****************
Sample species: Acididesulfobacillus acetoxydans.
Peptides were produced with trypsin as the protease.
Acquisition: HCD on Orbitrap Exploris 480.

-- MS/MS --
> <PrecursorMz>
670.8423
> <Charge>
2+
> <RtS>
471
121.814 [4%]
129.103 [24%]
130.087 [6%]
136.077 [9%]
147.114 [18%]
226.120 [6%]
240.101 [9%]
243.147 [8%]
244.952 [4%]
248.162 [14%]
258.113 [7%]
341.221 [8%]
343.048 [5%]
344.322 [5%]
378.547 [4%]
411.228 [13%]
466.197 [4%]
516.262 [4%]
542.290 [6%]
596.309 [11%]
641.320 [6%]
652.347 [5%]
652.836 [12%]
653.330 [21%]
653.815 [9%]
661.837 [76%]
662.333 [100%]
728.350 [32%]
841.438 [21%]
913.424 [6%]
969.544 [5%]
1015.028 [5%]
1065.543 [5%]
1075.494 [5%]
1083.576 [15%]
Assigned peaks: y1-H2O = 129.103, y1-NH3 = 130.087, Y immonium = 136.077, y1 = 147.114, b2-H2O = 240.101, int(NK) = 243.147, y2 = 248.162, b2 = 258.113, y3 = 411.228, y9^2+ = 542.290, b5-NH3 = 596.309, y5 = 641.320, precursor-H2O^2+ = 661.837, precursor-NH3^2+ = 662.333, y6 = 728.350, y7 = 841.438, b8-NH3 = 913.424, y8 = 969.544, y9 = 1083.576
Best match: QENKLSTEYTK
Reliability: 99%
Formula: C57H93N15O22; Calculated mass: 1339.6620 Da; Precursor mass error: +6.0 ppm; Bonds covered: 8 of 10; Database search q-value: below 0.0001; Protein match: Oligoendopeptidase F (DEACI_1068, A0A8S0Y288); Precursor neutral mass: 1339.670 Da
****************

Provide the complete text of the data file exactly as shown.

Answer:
Sample species: Acididesulfobacillus acetoxydans.
Peptides were produced with trypsin as the protease.
Acquisition: HCD on Orbitrap Exploris 480.

-- MS/MS --
> <PrecursorMz>
670.8423
> <Charge>
2+
> <RtS>
471
121.814 [4%]
129.103 [24%]
130.087 [6%]
136.077 [9%]
147.114 [18%]
226.120 [6%]
240.101 [9%]
243.147 [8%]
244.952 [4%]
248.162 [14%]
258.113 [7%]
341.221 [8%]
343.048 [5%]
344.322 [5%]
378.547 [4%]
411.228 [13%]
466.197 [4%]
516.262 [4%]
542.290 [6%]
596.309 [11%]
641.320 [6%]
652.347 [5%]
652.836 [12%]
653.330 [21%]
653.815 [9%]
661.837 [76%]
662.333 [100%]
728.350 [32%]
841.438 [21%]
913.424 [6%]
969.544 [5%]
1015.028 [5%]
1065.543 [5%]
1075.494 [5%]
1083.576 [15%]
Assigned peaks: y1-H2O = 129.103, y1-NH3 = 130.087, Y immonium = 136.077, y1 = 147.114, b2-H2O = 240.101, int(NK) = 243.147, y2 = 248.162, b2 = 258.113, y3 = 411.228, y9^2+ = 542.290, b5-NH3 = 596.309, y5 = 641.320, precursor-H2O^2+ = 661.837, precursor-NH3^2+ = 662.333, y6 = 728.350, y7 = 841.438, b8-NH3 = 913.424, y8 = 969.544, y9 = 1083.576
Best match: QENKLSTEYTK
Reliability: 99%
Formula: C57H93N15O22; Calculated mass: 1339.6620 Da; Precursor mass error: +6.0 ppm; Bonds covered: 8 of 10; Database search q-value: below 0.0001; Protein match: Oligoendopeptidase F (DEACI_1068, A0A8S0Y288); Precursor neutral mass: 1339.670 Da